where is some “technicality” in that?

  190. Kaye Lee

    diannaart said “No one is asking that parliament be dissolved in a clutch of contrary cats. No one. Nor even forming a formal coalition like the Libs and Nats. Just work together people!”

  191. diannaart

    Kaye Lee

    Remember when Howard set up the plebiscite on republicanism?

    How we couldn’t just vote for Australia to become a republic, we had to vote for a specific model? A variety of models were never given consideration.

    Remember why that failed?

    All progressives have to do to work together right now, is to support each other’s preferences. We can consider it a work in progress, learning from other democratic nations and adjusting to suit Australia. We do not have to set anything into concrete – I think it is called adapting to changing circumstances.

  192. randalstella

    Why for the love of the live-in Jesus would you think more bluster helps? Must be habit I guess.

  193. Kaye Lee

    Yes diannaart. A majority of people wanted a Republic until the pro side self-immolated because they could not negotiate or compromise. It was an excellent example of deceptive manipulation and the conservatives have used the same strategy to divide the progressives now by encouraging the divisions between Labor and the Greens who together received a higher proportion of the vote in both houses – and Labor falls into their trap yet again with progressives fighting among themselves..

  194. cornlegend

    “Labor falls into their trap yet again”
    Labor didn’t fall into any trap.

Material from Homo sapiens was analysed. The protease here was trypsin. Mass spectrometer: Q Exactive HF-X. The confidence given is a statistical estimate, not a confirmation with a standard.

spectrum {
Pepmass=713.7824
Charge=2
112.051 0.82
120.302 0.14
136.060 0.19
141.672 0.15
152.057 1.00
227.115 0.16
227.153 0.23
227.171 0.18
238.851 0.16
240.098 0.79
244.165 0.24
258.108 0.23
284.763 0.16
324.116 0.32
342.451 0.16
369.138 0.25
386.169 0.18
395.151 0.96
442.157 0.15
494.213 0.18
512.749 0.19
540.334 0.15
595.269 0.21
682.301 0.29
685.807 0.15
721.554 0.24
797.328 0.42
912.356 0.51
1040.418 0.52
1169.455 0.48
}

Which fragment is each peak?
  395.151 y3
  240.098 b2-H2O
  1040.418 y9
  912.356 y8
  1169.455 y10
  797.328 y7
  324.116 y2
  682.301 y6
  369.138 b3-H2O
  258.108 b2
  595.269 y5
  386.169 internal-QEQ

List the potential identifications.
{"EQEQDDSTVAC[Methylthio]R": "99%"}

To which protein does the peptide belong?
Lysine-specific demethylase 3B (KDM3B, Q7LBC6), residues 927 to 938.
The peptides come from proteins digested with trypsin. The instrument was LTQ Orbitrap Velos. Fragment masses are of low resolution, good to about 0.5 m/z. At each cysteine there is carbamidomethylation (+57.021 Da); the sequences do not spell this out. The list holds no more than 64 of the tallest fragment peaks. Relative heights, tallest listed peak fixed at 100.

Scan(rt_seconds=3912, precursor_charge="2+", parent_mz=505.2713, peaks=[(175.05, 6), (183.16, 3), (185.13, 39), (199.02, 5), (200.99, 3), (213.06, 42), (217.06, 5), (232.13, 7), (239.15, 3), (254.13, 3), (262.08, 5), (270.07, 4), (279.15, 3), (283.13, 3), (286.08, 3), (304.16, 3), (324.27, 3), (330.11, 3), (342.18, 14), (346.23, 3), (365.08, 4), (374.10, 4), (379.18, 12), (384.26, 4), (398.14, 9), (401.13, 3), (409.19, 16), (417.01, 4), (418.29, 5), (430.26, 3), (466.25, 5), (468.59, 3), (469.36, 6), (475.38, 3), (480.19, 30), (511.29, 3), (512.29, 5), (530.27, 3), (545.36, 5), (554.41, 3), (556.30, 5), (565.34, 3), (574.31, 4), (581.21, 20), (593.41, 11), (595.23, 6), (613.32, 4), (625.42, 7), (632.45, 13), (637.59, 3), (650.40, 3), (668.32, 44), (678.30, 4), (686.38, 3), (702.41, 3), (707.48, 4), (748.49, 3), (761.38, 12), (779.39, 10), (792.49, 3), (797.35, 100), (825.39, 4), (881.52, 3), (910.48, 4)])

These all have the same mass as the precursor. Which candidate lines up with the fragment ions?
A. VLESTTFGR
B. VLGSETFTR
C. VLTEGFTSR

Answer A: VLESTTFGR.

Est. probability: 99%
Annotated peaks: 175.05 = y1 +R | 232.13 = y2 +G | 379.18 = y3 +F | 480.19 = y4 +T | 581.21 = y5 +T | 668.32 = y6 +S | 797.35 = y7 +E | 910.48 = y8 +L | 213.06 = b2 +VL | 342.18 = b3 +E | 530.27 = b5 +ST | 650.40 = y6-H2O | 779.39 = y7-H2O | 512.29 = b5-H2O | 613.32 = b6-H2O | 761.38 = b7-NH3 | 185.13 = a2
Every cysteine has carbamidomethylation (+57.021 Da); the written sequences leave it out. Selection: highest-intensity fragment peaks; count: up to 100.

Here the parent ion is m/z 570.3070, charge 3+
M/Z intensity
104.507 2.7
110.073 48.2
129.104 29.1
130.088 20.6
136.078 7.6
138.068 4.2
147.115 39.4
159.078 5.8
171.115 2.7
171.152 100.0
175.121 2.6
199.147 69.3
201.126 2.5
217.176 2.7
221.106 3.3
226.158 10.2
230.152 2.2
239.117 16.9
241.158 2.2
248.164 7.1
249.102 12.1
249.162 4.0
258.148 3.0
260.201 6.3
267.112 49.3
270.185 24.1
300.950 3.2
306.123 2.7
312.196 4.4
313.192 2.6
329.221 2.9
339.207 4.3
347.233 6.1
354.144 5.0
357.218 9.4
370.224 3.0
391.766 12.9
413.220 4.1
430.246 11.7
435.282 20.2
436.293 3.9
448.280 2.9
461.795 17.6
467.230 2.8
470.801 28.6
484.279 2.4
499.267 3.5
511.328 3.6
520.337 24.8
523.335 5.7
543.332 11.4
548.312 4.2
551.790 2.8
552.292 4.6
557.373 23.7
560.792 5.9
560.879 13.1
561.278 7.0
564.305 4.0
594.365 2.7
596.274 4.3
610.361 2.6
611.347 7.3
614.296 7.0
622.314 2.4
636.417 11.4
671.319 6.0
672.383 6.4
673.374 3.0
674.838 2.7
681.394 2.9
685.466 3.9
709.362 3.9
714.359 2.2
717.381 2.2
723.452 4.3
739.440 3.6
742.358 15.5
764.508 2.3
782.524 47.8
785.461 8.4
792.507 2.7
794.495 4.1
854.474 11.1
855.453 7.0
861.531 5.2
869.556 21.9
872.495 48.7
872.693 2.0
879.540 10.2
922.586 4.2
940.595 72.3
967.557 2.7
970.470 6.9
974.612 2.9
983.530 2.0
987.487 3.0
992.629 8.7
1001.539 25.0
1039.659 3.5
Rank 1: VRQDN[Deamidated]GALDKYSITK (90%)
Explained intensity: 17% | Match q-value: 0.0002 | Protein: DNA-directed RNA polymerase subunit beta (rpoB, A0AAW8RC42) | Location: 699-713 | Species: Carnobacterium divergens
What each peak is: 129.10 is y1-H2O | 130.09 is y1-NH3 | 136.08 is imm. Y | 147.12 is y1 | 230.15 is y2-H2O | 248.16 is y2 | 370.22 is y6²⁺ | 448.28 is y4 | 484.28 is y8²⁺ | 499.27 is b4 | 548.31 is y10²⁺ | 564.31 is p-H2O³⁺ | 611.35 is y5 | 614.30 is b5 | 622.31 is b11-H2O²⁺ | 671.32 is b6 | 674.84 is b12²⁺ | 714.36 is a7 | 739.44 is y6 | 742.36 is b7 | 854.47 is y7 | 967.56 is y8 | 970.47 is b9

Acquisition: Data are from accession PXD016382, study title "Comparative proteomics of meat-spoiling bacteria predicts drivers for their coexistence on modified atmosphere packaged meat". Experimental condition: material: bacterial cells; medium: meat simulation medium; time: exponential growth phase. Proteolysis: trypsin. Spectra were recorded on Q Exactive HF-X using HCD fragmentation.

Their stance was a deliberate and debated choice

  195. Trish Corry

    Sorry Kaye. Nope. I was responding to your assumption only. I’m on my phone and don’t really care at this stage to give detailed responses at this point in time.

  196. Trish Corry

    Kaye my other response to you is just propose a model You envisage you want to change to. Not just tell someone to read Ted Mack.

  197. Trish Corry

    Why would a multi party system not denigrate each other? It could create more conflict not less.

  198. Trish Corry

    This is about changing from the two party system. You either want the status quo or you don’t. You either have some idea what this would look like or you don’t. It’s that simple

  199. Kaye Lee

    What does “nope” mean? And what “assumption”? I did not ask for a detailed response. You have over and again stated that no-one has said what is wrong with the party system and that no-one has offered any ideas about alternatives. I tried to do that. I don’t expect you to drop everything to respond to me. I am just discussing ideas with anyone who is interested.

  200. Trish Corry

    No you have not. If so I’ve certainly missed you details on what it would look like and how we would vote to get to that system

  201. Trish Corry

    All I want Someone to do is put forward their own ideas. I can’t even read that link at the moment

  202. Kaye Lee

    I DID put forward my own ideas. You won’t read them. Ted Mack put forward his own ideas. You won’t read them.

  203. Trish Corry

    Okay. Did you state what the system would look like and how we would get there by voting? Because that’s important.

  204. Kaye Lee

    Yes – as much as one can in a few hundred words. It was more to promote discussion than to specify the administrative minutiae.

  205. randalstella

    Good to see the Greens opposing the same-sex marriage plebiscite.
    If there is sufficient cooperation, the pressure increases on Turnbull’s shaky and largely unmotivated hold on power.

  206. Kaye Lee

    Early on in my marriage I was having a hissy fit about something. As I yelled at my husband he sat there with a bemused look on his face which I was reacting to with “how dare you not care”. As my tirade ran down he quietly said to me “Hey, we are on the same team here, remember?”